Throughout a student’s senior year, there are many milestones, deadlines, firsts and lasts. These all come with a mix of anxiety, excitement, and sadness for both the student and their families.


One major event students are currently engaged in is the college application process. Having been through the “application season”  as a teacher, principal, and parent, I feel like I understand the process and the excitement and stress that it creates. For those of you unfamiliar with the college application process, I hope to share my insights; for those of you currently in the mix, I hope to commiserate with you!

The college application process typically begins in a student’s junior year. Shortly after they take a national standardized test, like the PSAT, students start to receive mail (and email) from colleges. These marketing pieces provide a broad overview of the school and encourage students to visit and learn more about how the college might match their interests and personality. Students begin to develop a list of features they are looking for in a college (large or small, rural or urban,…) and a list of colleges that might fit their criteria.


In the spring of the junior year and during the summer before their senior year, students start to visit campuses. This provides the student with the chance to tour the campus, look at classrooms and dorms, meet other students and really get “a feel” for the school. In my experience as a parent, there were campuses that felt right immediately and some that we instantly knew were not going to work. Even if a campus wasn’t a good fit, there was always something to take from the tour-I liked their computer support, the semester abroad program was excellent,…-and look for on another campus. We visited small rural schools, large urban schools and a good range in between for campus tours and open houses.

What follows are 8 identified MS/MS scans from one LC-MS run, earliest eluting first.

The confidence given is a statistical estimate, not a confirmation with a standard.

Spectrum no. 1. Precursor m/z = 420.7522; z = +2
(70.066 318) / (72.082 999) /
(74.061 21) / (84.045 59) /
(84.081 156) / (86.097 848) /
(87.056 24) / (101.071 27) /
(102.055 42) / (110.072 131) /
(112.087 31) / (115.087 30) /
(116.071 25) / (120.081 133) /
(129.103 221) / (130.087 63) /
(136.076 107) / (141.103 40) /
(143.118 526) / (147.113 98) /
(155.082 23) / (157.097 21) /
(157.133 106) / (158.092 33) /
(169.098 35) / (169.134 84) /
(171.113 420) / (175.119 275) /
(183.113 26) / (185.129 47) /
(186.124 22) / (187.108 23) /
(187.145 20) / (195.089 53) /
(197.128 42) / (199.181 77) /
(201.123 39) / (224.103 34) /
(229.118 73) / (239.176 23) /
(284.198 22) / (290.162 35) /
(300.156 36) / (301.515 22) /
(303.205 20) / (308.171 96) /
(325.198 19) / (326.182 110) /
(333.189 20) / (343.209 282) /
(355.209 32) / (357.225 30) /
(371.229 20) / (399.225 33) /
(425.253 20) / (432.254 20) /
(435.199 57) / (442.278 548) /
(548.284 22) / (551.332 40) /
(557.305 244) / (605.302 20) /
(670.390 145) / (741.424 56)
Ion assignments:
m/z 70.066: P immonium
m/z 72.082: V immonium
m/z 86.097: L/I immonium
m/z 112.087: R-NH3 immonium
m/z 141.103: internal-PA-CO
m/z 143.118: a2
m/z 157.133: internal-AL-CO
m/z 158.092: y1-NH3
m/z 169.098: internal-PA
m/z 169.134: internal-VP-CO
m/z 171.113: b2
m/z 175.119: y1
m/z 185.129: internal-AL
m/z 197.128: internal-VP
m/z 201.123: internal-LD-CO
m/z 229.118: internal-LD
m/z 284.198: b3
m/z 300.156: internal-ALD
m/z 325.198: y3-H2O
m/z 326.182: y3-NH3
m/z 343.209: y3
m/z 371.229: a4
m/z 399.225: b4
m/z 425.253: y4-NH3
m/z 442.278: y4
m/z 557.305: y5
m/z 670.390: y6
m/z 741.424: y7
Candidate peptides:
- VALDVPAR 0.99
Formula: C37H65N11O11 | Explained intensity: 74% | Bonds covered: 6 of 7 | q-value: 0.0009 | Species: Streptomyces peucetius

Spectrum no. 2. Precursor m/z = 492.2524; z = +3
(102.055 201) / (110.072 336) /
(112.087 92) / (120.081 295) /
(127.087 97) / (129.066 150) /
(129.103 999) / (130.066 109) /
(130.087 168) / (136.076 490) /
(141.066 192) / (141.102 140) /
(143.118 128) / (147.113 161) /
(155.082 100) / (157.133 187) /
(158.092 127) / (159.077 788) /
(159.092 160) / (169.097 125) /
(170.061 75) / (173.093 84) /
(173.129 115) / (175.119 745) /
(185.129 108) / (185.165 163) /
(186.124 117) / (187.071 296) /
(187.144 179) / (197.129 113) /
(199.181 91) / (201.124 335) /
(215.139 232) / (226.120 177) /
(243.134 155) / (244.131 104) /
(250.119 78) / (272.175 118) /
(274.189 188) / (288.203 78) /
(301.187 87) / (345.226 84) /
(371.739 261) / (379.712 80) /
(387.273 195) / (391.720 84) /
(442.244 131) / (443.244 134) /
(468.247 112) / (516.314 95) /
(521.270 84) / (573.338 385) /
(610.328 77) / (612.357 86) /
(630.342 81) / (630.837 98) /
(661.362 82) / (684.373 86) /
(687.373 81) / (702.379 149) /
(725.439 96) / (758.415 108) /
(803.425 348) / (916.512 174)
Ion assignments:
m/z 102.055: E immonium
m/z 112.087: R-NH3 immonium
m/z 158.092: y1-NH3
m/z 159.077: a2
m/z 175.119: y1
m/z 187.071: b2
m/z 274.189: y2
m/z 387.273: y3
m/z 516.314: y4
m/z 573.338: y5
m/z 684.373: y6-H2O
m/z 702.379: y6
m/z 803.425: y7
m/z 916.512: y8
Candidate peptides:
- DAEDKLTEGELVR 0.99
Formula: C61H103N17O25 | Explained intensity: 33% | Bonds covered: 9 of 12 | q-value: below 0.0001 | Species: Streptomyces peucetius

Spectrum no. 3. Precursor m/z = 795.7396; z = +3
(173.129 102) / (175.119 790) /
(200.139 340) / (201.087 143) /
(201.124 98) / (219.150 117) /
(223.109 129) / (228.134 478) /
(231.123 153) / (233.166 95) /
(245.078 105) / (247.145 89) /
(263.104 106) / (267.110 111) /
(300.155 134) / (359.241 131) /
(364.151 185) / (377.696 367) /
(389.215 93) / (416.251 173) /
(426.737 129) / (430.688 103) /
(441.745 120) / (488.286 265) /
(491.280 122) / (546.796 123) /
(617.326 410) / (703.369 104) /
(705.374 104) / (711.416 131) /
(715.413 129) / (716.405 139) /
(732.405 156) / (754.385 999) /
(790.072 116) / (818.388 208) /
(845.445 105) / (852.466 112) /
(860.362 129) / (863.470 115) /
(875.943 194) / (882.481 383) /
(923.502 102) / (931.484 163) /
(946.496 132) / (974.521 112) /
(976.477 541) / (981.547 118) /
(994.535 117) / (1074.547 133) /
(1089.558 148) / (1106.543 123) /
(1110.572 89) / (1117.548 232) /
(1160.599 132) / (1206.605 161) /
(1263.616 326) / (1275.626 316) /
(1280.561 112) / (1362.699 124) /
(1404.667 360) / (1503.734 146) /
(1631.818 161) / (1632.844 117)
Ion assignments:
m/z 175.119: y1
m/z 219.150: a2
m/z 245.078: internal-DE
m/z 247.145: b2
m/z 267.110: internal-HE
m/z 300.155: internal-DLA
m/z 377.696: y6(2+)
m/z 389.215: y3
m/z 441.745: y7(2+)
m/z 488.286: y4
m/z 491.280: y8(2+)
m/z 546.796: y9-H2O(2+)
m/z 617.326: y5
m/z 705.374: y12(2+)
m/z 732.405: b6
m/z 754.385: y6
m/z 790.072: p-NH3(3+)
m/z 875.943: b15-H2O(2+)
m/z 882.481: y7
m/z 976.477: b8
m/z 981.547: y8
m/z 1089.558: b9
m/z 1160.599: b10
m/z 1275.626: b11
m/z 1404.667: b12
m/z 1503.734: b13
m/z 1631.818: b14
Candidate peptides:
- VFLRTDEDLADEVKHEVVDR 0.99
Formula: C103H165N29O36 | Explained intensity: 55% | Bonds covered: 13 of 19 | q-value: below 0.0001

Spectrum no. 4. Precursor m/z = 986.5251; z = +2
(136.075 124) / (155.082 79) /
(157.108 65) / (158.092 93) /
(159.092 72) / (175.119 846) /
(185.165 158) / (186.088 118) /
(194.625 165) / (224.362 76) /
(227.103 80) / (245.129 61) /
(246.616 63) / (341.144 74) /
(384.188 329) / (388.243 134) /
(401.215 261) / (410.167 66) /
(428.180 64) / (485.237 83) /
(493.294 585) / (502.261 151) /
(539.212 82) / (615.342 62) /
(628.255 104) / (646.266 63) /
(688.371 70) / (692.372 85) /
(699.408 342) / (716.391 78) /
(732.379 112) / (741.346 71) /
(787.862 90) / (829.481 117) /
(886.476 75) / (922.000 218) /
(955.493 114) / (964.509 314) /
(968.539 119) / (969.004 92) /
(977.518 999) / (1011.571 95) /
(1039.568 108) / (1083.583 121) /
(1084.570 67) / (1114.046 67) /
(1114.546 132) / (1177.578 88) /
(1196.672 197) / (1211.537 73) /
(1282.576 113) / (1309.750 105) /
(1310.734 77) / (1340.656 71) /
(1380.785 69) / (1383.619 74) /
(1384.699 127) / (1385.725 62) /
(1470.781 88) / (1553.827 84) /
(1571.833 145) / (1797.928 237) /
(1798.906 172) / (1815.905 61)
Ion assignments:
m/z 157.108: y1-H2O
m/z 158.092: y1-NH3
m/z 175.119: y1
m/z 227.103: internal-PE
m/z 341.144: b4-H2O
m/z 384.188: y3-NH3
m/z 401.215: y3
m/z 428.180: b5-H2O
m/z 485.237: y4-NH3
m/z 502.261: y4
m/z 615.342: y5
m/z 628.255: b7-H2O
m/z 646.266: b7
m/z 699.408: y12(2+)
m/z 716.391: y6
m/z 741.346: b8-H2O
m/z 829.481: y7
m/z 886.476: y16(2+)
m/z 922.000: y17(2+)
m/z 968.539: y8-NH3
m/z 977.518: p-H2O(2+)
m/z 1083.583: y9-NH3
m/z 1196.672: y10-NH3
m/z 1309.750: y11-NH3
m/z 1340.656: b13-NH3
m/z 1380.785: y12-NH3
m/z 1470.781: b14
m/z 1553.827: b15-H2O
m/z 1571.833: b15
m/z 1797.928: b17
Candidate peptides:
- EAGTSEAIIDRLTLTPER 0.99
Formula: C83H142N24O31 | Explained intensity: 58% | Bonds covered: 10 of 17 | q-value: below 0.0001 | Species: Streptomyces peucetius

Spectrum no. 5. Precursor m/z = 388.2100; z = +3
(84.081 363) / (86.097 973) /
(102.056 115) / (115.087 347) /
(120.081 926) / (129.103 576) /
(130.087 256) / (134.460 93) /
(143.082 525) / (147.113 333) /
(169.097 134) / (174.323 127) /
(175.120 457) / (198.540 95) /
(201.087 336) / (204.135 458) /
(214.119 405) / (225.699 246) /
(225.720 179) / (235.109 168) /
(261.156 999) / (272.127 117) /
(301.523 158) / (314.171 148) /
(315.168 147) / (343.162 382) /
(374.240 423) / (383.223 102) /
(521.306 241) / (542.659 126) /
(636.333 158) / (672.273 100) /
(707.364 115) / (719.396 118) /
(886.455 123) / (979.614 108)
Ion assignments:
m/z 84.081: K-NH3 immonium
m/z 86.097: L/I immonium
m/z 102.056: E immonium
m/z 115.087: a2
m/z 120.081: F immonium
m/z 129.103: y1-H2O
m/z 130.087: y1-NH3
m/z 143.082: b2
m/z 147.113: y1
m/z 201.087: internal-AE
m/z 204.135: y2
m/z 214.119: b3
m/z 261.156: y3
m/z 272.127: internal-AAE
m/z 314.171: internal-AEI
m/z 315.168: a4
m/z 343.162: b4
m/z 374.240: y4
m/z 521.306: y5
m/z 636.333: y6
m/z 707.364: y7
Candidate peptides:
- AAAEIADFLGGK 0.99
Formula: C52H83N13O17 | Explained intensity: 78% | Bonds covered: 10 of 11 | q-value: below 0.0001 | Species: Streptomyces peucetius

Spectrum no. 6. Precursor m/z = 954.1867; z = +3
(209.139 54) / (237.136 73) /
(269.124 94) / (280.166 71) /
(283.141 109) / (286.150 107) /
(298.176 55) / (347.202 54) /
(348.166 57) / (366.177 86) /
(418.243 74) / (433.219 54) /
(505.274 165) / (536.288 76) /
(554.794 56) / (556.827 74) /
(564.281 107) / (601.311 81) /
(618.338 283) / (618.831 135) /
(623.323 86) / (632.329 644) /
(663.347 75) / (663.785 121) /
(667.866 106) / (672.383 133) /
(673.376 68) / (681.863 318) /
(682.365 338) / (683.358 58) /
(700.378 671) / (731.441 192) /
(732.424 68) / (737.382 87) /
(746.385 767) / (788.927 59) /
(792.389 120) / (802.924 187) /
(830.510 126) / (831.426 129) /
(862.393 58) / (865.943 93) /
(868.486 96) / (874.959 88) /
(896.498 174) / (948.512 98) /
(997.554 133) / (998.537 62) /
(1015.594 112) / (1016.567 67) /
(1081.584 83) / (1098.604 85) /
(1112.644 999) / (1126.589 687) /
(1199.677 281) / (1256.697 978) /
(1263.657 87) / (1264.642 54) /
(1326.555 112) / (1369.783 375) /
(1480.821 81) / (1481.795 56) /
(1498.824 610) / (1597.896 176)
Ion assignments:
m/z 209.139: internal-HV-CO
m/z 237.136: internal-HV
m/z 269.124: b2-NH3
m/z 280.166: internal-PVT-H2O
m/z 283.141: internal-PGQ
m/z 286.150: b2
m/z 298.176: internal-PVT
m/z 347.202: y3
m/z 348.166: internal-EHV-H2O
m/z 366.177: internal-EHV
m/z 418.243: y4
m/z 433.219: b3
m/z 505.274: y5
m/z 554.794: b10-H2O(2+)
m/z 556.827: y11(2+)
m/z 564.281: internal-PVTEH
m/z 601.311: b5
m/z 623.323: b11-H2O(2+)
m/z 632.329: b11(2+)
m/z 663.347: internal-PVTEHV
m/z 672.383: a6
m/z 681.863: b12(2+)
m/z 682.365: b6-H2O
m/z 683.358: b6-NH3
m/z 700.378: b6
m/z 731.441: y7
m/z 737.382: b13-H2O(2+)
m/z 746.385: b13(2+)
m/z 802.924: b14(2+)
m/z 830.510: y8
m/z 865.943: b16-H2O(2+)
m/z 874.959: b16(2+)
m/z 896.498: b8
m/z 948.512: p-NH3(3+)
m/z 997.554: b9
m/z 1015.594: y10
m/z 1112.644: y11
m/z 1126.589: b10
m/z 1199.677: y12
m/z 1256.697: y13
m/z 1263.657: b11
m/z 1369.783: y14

As the campus tours wind down and the senior year begins, it’s time to make some decisions about the actual application process. When my daughter had narrowed down the list of schools to which she wanted to apply, we created a giant chart with the name of the school, it’s application date, the application cost, and a column to mark that the application was submitted.


At this point, the work falls to the student. They need to complete the application. Most schools use the Common App, so most of the information needs to fill in only one time. Students need to ask teachers for recommendations. This can be difficult for the student since they have to determine which teachers know them best and can provide the best reference connected to their intended major. From a teacher’s perspective, I always wanted to know as much information about the student’s plans and goals to be able to craft the best letter possible. Ideally, students provide teachers with adequate time and information to complete the task. Senior level math, science, and English teachers are in high demand, so the earlier they are asked, the more likely the letter will be done on the necessary timeline.


Students work with their English teachers on their college essay and with the guidance office on transcripts. The school counselors are also busy writing letters of recommendations, answering questions, and generally providing support and encouragement during this stressful time (for students and the counselors!).

Finally, when all the pieces of the application are ready comes the fateful moment when the student clicks “Submit” and puts the decision into the hands of a college admissions officer. And then we wait. Admission decisions start to come in mid-December, but several BFA students have heard from their colleges already (and been accepted!).

And of course, once the acceptance letters come in, it’s time to think about Financial Aid! But, we’ll save the FAFSA and loans and grants for another blog!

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